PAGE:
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  10. Definitions of Terms.Thaddeus Metz, Alejandro Adler, Ilona Boniwell, Evelyn Gibson, Martin Seligman, Yukiko Uchida & Zhanjun Xing - 2017 - In Centre for Bhutan Studies (ed.), Happiness: Transforming the Development Landscape. Centre for Bhutan Studies and GNH. pp. 21-38.
    Definitions of terms that are central to a theoretical understanding of the Royal Government of Bhutan's policy of Gross National Happiness.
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  11.  46
    Confused Terms in Ordinary Language.Greg Frost-Arnold & James R. Beebe - 2020 - Journal of Logic, Language and Information 29 (2):197-219.
    Confused terms appear to signify more than one entity. Carnap maintained that any putative name that is associated with more than one object in a relevant universe of discourse fails to be a genuine name. Although many philosophers have agreed with Carnap, they have not always agreed among themselves about the truth-values of atomic sentences containing such terms. Some hold that such atomic sentences are always false, and others claim they are always truth-valueless. Field maintained that confused (...) can still refer, albeit partially, and offered a supervaluational account of their semantic properties on which some atomic sentences with confused terms can be true. After outlining many of the most important theoretical considerations for and against various semantic theories for such terms, we report the results of a study designed to investigate which of these accounts best accords with the truth-value judgments of ordinary language users about sentences containing these terms. We found that naïve participants view confused names as capable of successfully referring to one or more objects. Thus, semantic theories that judge them to involve total reference failure do not comport well with patterns of ordinary usage. (shrink)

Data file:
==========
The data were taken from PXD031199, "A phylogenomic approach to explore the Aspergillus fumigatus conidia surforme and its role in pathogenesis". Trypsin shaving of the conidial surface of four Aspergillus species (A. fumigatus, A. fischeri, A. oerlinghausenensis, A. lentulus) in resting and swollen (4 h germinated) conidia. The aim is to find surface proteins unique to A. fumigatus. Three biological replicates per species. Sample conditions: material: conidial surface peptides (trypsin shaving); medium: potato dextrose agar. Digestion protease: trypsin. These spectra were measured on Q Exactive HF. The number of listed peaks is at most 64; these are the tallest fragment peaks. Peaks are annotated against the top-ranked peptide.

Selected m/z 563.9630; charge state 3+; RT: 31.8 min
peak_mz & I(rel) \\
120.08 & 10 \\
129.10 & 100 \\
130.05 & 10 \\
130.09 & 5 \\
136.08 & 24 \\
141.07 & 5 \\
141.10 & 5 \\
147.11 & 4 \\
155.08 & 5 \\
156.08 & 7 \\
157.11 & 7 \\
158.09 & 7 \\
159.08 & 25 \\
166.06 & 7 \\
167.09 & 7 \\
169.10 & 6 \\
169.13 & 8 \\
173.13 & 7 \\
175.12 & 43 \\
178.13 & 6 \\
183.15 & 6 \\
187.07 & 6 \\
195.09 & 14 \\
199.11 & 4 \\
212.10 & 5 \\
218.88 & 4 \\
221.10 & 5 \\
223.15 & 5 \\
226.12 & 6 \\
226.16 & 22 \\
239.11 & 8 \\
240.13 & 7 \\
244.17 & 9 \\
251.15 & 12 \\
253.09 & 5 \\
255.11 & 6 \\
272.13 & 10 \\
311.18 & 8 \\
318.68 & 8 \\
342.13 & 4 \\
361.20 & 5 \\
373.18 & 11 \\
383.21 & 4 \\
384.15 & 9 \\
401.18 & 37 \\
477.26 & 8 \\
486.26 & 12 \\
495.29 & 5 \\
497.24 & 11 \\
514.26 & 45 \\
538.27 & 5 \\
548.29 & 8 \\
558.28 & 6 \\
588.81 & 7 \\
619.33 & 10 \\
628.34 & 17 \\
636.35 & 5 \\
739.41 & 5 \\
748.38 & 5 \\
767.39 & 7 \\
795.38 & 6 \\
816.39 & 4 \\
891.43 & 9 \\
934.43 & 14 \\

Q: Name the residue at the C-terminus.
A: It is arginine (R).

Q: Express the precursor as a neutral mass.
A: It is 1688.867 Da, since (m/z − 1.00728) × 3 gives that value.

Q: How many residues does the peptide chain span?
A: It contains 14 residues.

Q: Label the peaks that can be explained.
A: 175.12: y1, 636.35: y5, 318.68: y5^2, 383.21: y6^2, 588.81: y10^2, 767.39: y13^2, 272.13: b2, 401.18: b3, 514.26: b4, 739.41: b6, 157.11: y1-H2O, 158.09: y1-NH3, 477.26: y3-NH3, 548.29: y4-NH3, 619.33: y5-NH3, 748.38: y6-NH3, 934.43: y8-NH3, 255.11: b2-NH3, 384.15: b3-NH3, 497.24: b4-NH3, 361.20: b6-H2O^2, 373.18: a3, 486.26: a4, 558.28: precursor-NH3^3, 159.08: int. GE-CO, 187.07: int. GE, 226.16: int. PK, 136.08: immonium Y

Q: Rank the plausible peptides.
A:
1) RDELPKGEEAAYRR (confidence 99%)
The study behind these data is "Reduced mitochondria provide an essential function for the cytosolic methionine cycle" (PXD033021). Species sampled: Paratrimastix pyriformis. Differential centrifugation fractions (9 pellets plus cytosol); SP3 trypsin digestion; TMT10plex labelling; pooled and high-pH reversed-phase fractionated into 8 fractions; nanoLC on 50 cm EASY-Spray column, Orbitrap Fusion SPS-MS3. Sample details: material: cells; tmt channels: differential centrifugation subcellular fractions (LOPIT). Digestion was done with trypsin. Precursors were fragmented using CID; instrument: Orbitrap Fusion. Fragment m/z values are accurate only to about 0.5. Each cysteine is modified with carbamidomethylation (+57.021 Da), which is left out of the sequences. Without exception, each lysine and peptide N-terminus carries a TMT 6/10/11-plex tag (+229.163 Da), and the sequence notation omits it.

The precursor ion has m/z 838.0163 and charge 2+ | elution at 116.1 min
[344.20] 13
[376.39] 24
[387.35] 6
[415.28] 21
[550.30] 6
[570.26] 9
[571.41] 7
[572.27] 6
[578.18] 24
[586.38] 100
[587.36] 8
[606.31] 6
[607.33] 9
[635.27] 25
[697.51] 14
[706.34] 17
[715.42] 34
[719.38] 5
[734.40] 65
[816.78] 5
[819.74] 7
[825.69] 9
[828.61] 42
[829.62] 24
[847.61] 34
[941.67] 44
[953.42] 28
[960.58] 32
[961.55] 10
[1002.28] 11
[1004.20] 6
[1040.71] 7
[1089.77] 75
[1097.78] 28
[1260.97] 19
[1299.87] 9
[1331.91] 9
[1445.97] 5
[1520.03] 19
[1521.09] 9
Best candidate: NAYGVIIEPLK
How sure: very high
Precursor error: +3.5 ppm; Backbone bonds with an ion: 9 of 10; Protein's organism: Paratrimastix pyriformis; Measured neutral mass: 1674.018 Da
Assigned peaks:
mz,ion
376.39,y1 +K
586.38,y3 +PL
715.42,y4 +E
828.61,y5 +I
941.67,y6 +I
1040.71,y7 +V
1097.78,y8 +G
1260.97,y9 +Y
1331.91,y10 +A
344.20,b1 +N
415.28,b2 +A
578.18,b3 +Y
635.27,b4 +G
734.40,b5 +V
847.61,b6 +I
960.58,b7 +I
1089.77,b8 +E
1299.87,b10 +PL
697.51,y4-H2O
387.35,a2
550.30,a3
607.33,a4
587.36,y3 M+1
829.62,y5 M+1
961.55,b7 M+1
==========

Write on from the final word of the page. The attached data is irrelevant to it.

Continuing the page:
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  12.  85
    The Theoretical Difficulties of Memetics.Kinga Kowalczyk-Purol - 2018 - Diametros (58):65-86.
    Memetics is a research approach which applies evolutionary ideas and terminology to cultural phenomena. The core idea of memetics is the existence of the units of cultural evolution which are attributed autonomous replicating goals. Of course, such a controversial concept has gained many devoted adherents as well as its determined opponents. The paper discusses the theoretical difficulties of memetics. The first part discusses the analogy of genes and memes. The theme of the second part is the ontology of a (...)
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  13. Unity in Variety: Theoretical, Practical and Aesthetic Reason in Kant.Keren Gorodeisky - forthcoming - In Konstantin Pollok & Gerad Gentry (eds.), The Imagination in German Idealism and Romanticism.
    The main task of the paper is to explore Kant’s understanding of what unites the three kinds of judgment that he regards as the signature judgments of the three fundamental faculties of the mind--theoretical, practical and aesthetic judgments--in a way that preserves their fundamental differences. I argue that these are differences in kind not only in degree; or, in the terms I motivate in the paper, differences in form. Thus, I aim to show that (1) the Romantic unity (...)